JJJ Film Review

Somewhere in the middle of filmmaker Raj Mehta’s dysfunctional family drama Jugjugg Jeeyo springs a scene that oddly nullifies the film’s noble ambitions. It’s way past midnight and spouses Kukoo (Varun Dhawan) and Nainaa (Kiara Advani) are in bed, briefly hinting at the possibility of getting intimate – something that might possibly alleviate the poor state of their relationship. In comes Nainaa’s brother and Kukoo’s best friend Gurpreet (Maniesh Paul) who is the human equivalent of the laugh track in American sitcoms. For sure, the actor does what he has been asked for but what his prying dilutes is a possible dramatic heft that the moment could have brought into a film that – at its core – is a serious story on relationships.

Jugjugg Jeeyo comes from a well-meaning space. You would know it the moment the film kicks off. It is when the film touches the more taboo, uncomfortable subjects that it fumbles – out of sheer naivety. Mehta and his writers have an incredible message to convey. It’s a pity that they do not crack a method to say it convincingly. Jugjugg Jeeyo comes off as its protagonists themselves as it tries too hard to fill the narrative with ingredients that are appropriate for our times. Its target audience might stand up and applaud their woke sensibilities in key portions but in the process, the film is absolutely dishonest with its characters as individuals.

The hiccup is not merely about comedic characters. Maniesh Paul’s Gurpreet might as well need a series for himself. It’s about the way with which Jugjugg Jeeyo unknowingly gives into the society’s idea of gender roles that dilutes the idea. For instance, Bheem (a delightful Anil Kapoor) is shown as a jovial Punjabi householder who wishes to seek divorce from his wife of 35 years, Geeta (Neetu Kapoor, terrific). The man is in a relationship with an attractive teacher named Meera (Tisca Chopra) because he has understood how the romance has waned off from his marital life. In a scene smeared with vintage Scotch, light humor, and a loud background score, Bheem’s relationship woes are trivialized in Jugjugg Jeeyo. I might sound like a misinformed meninist here but when Geeta gets to address their marriage, the canvas is different: the music is somber, the temper is dull, the lines are straight out of self-help books, and, lastly, a glass of wine she sips is seen as a sinful potion that might soften years of silent suffering. She even gets a glorious wide shot which took me back to Talaash’s finale – a scene staged in a similar mood.

Jugjugg Jeeyo scoffs at Bheem’s extramarital relationship – which is amusing since Dharma Productions is the same movie house that gave us Kabhi Alvida Naa Kehna back in 2006. It also scoffs at independent women essayed by Chopra and Advani – although inadvertently. There are key sequences that are lifted straight from Karan Johar’s aforementioned marital drama, dialogues included. The idea might have been progressive for the 2000s but in today’s date, two educated married individuals who refuse to communicate about an income disparity sound archaic – especially considering the ultra-wealthy setups they were born in. Chopra gets a raw deal too, especially with the way Jugjugg Jeeyo childishly involves her in the pre-climactic twist.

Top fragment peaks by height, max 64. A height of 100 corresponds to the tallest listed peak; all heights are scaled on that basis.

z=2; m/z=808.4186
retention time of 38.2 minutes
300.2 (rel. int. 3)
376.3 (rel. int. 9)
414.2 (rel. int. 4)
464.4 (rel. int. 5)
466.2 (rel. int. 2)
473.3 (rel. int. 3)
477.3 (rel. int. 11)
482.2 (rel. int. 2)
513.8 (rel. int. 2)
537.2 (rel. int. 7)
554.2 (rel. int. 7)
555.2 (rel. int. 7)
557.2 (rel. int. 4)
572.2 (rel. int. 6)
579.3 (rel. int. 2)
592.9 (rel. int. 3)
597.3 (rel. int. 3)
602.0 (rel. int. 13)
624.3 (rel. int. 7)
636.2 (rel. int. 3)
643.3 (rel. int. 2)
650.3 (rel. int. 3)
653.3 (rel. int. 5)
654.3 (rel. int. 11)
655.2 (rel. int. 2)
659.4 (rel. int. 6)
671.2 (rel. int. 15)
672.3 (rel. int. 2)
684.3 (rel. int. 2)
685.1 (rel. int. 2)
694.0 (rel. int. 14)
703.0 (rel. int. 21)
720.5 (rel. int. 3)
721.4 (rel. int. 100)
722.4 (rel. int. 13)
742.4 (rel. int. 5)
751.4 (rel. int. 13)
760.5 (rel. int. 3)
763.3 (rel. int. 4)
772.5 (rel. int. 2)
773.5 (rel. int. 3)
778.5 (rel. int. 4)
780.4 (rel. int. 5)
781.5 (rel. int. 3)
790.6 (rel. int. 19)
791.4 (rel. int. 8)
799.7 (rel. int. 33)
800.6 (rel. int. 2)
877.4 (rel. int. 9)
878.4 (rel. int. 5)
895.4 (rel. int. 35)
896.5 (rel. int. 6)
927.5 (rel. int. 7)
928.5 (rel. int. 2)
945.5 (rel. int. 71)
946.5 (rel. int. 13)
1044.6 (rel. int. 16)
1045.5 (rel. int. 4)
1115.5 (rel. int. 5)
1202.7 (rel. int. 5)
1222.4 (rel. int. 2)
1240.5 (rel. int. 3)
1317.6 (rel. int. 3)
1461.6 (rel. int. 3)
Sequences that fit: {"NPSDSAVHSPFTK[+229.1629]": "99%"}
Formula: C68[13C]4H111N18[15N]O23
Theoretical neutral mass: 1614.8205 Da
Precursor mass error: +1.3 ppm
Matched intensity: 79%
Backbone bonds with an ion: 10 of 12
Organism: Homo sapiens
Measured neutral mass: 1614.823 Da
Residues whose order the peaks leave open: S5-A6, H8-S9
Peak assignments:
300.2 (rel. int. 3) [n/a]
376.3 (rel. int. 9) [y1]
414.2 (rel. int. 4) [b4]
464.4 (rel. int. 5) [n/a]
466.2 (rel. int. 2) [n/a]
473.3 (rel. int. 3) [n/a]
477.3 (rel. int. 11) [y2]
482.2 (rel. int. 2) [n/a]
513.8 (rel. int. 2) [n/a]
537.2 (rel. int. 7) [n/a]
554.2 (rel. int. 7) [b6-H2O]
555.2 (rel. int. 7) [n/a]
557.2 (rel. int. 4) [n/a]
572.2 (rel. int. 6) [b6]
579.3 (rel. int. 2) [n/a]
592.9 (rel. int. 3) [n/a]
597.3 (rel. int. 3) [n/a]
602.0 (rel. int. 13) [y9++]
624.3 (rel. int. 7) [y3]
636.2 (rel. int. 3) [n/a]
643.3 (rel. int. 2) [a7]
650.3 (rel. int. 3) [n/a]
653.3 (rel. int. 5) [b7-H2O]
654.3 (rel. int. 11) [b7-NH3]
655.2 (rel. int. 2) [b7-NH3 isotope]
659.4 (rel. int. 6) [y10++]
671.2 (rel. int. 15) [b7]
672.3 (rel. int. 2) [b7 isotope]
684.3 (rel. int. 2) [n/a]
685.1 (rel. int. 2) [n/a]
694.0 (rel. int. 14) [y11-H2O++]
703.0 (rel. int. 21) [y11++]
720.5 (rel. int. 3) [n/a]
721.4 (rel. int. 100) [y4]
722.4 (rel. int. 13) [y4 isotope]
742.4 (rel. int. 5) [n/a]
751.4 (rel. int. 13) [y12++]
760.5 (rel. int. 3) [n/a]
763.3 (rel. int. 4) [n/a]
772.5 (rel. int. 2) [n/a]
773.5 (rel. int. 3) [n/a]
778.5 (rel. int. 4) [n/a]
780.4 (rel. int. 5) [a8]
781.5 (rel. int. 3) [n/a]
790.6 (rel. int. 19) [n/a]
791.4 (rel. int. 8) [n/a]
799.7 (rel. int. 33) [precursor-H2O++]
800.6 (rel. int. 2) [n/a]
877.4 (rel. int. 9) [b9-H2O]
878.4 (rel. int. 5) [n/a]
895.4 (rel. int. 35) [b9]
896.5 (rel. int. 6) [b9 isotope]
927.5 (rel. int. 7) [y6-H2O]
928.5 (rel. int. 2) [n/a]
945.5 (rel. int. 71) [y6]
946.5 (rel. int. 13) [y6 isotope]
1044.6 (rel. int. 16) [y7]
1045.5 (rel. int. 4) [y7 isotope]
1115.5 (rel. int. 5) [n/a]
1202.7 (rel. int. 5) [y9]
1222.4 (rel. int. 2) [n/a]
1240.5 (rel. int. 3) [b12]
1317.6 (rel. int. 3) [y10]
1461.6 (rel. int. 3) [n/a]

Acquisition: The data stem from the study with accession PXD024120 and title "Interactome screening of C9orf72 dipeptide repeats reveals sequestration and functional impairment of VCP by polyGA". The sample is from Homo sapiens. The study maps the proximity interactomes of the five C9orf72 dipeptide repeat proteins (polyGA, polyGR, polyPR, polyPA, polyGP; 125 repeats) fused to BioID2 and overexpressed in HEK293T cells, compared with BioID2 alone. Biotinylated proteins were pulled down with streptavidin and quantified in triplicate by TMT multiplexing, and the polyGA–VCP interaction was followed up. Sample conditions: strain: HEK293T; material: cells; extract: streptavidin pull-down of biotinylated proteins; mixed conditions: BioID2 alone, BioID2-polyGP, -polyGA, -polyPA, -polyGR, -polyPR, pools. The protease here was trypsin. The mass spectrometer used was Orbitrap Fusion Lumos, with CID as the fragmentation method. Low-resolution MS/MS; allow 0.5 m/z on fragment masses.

JugJugg Jeeyo Review

Anil Kapoor’s Bheem is a washed-out small-town rendering of the actor’s own ultra-vain tycoon in Dil Dhadakne Do but the actor makes it work still. To state a paradox, Bheem is the film’s most entertaining and well-fleshed element and is also the most problematic. It’s akin to saying how Kabir Singh is the best thing in a film about a toxic gentleman named, well, Kabir Singh. Mehta sanctions male infidelity for the umpteenth time in Indian films – which casually reflects the ways of the Indian society. Jugjugg Jeeyo is adamant in asserting that if the man strays, he deserves another chance. Would the film have let Nainaa have a fling with her co-worker Jeff and still be forgiven the way Bheem is? Not a chance.

I do understand that the makers didn’t set out to make Jugjugg Jeeyo India’s answer to Marriage Story. To take the logic provided by Kapoor’s real-life sibling Sanjay in Luck By Chance, a commercial film can’t smear itself with excess sentimental because “Picture dull ho jayegi!”. So, the makers take the conventional route in Jugjugg Jeeyo with plenty of songs (none of them sound good except ‘Nach Punjaban’), flashy designer clothes (in almost all pop shades), and plenty of comedy (delivered by actors who know the genre). The editing in particular is notably patchy. It’s a strange narrative that offers almost no reaction shots of Geeta in a scene that reveals her husband’s affair to her.

The result is a film that seldom understands its people. Its emotions and issues forever stay on the peripheries. The melodrama quotient is achieved purely out of dialogues and some decent acting but not genuine writing. The screenplay, in its attempt to please everyone and stay firmly in the commercial rut, dissolves in the vacuum of mediocrity that Bollywood famously thrives in.

Aside from the main grudges, a couple of minuscule things made me curious while watching Jugjugg Jeeyo. The end credits number ‘Rangi Saari’ felt as if it was filmed with a different song altogether as the choreography simply does not sync with the tune. Secondly, did the writers research the workings of corporates and Human Resources before designing Advani’s character? Nainaa’s pantsuits and makeup are flawless – I’m sure Johar knows this realm of things – but the way her professional life works isn’t. Speaking of Johar, he even lets Mehta insert an unnecessary gay character (who speaks in a suggestive manner) proving how the makers haven’t evolved one bit from their Dostana days. 

Rating: ★★ 1/2